On Dementia: the stealth killer

While you can't change the outcome of dementia, you can change the journey of the sufferer

This disease will dim the person that once was, but s/he is still there and needs love, attention and no judgement.


Someone asked me to write about dementia.  Dementia is a deterioration in mental ability which affects memory, the thinking process, problem solving abilities, concentration, and perception.  However, while dementia affects overall mental health, it is not a mental illness, but a neurological disorder that cause changes in cognition.  Dementia occurs because some brain cells die or get damaged.  It is important to note that dementia is a progressive disease which starts with subtle changes in behaviour and this progression depends on the type of dementia and other physical, psychological, and social factors of people.

On average most people, at some point in their life will have their memory affected by stress, tiredness, certain illnesses, hangovers but if the forgetfulness is often and the person is at least 65 years old it is advisable to seek medical advice and especially if this has a substantial impact on daily life.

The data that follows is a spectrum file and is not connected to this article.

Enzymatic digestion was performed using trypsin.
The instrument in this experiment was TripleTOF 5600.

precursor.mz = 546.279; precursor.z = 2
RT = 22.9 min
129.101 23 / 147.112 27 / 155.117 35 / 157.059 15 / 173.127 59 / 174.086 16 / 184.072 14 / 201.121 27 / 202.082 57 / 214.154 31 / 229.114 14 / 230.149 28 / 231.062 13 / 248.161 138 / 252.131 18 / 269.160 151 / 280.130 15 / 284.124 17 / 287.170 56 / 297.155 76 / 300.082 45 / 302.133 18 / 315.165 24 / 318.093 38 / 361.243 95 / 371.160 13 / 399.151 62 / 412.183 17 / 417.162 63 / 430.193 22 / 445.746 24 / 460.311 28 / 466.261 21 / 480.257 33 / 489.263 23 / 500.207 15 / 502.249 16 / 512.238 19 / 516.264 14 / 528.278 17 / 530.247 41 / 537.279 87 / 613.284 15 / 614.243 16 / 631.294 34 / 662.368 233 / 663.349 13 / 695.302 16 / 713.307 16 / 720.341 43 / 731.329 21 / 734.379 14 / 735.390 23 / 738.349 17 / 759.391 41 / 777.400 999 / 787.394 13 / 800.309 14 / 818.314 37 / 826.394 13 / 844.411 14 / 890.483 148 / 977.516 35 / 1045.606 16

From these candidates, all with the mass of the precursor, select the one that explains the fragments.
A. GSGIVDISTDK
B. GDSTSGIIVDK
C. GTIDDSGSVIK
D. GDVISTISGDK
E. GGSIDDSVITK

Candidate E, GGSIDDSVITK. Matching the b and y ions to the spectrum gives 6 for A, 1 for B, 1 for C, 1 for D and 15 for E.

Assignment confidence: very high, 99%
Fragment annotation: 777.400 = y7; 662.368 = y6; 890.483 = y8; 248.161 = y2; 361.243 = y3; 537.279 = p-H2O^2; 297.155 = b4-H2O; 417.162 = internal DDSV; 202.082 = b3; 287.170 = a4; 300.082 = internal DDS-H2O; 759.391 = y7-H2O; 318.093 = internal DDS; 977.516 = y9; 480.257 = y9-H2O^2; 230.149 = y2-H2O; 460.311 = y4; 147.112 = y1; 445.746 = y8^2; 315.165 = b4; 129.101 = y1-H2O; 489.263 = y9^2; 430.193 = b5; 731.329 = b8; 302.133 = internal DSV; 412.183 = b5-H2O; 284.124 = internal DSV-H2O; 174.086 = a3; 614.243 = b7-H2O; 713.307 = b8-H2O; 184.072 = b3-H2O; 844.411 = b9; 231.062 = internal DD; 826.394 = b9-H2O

Here are some facts about dementia.

Currently, there is no cure.

Dementia is not a normal process of ageing, however 5% of people aged 70 – 80 develop it; and while it’s true older people are more likely to develop it, a significant number of people aged 40 – 65 develop some rare forms of dementia.  Please note these are UK statistics.

As well as no cure for dementia, there are no sure ways to prevent any type of dementia, however some evidence suggests a healthy lifestyle can reduce the risks e.g. a healthy balanced diet, maintaining a healthy weight, regular exercises, no smoking or excessive drinking of alcohol, maintaining healthy levels of blood pressure.

The current old age pensioners in Kenya are children of freedom fighters and many of them were teenagers just before Kenya became independent.  As the rest of the world’s young population enjoyed the swinging 60s, our parents and grandparents were reeling from a colossal colonial hangover and starting families.  Today, most of them are in their late 70s to early 90s and a few well into the 90s and beyond, and even more are suffering from dementia.  I feel we have to be particularly compassionate and kind towards this generation and treat them will dignity and respect – they lived through more than most people ever will.